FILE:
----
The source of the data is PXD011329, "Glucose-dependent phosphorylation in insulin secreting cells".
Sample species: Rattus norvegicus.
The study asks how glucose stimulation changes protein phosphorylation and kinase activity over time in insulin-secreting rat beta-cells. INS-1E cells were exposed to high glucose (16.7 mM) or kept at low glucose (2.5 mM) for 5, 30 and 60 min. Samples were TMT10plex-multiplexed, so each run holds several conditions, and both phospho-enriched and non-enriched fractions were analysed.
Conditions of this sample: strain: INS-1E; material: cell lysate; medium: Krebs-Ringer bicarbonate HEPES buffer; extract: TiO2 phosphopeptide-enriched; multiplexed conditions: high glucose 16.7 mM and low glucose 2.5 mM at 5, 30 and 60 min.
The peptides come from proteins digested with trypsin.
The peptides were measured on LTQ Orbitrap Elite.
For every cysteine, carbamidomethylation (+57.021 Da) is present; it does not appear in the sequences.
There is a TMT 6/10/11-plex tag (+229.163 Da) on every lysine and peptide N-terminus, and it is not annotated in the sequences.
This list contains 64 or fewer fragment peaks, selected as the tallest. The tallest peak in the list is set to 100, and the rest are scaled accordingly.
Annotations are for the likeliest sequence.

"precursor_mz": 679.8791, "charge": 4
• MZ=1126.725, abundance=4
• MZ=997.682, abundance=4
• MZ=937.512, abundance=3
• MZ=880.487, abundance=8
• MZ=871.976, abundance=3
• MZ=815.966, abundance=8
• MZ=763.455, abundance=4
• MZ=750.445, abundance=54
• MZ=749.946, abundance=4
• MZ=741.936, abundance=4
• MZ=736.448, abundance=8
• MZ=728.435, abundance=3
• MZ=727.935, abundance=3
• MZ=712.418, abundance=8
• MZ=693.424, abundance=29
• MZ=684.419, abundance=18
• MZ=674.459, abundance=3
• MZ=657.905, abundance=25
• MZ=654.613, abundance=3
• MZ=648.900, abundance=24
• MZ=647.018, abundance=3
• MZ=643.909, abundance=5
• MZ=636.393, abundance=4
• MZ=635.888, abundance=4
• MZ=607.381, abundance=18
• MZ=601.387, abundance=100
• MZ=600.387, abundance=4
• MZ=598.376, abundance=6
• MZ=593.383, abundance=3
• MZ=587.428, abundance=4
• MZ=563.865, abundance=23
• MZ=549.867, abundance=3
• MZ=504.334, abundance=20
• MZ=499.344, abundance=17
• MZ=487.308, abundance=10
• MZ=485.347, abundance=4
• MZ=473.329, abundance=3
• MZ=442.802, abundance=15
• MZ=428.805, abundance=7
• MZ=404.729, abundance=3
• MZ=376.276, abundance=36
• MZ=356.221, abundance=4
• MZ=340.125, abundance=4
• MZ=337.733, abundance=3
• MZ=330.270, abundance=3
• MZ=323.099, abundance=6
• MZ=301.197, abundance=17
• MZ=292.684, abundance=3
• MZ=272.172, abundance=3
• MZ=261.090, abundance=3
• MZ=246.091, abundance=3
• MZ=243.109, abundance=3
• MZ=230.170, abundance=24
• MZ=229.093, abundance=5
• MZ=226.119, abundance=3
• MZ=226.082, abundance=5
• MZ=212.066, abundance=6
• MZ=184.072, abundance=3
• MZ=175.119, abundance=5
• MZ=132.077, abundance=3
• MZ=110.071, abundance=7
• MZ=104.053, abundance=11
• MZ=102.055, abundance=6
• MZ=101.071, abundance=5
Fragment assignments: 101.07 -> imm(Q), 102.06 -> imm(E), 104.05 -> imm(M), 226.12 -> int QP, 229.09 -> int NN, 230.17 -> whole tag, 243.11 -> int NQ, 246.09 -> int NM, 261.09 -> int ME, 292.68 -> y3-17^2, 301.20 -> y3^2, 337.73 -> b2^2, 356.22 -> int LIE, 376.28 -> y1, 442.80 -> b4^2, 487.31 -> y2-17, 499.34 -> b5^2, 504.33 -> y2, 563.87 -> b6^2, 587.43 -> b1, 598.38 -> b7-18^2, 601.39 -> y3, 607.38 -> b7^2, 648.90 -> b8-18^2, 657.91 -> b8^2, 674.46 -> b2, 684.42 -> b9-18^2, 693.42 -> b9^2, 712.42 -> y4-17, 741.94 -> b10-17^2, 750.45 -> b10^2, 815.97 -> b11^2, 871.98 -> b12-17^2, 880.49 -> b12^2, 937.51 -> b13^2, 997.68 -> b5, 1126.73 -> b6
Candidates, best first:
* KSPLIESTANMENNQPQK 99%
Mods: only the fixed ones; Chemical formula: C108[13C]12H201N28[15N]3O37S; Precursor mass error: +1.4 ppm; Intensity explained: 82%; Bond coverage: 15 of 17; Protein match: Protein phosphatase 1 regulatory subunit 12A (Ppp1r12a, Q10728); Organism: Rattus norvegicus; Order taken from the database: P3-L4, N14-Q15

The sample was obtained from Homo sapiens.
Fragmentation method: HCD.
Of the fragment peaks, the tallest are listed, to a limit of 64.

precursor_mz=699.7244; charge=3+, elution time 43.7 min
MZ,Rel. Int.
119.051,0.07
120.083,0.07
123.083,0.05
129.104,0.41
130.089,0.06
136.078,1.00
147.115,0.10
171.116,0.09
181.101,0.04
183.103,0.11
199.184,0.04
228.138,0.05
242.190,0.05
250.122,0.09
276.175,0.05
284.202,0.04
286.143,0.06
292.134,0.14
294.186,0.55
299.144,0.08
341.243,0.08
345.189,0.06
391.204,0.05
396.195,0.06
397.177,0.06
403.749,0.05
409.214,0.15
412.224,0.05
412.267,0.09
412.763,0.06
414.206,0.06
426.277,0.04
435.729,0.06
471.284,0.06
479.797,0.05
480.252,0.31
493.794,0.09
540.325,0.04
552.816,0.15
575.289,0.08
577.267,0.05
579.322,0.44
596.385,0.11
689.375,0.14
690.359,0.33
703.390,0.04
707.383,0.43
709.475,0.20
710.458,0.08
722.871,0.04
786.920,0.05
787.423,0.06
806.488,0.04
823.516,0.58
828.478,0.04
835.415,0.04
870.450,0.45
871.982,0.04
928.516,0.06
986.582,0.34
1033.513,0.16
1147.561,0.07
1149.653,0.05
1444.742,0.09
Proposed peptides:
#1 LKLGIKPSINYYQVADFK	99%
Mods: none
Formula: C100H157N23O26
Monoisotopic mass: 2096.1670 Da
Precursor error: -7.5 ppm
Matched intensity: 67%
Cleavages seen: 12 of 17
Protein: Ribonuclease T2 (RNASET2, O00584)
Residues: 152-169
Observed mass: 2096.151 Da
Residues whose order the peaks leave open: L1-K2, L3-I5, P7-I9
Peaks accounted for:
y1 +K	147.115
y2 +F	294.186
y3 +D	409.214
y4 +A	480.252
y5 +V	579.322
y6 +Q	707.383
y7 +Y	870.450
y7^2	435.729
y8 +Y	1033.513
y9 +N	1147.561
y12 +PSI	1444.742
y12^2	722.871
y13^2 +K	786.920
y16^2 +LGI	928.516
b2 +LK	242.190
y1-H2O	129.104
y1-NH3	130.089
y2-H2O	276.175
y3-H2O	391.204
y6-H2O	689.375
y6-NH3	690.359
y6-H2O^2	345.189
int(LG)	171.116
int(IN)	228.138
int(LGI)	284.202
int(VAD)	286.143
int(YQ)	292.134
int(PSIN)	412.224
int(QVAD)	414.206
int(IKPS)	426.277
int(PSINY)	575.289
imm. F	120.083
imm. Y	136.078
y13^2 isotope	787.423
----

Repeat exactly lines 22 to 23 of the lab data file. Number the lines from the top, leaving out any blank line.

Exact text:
• MZ=736.448, abundance=8
• MZ=728.435, abundance=3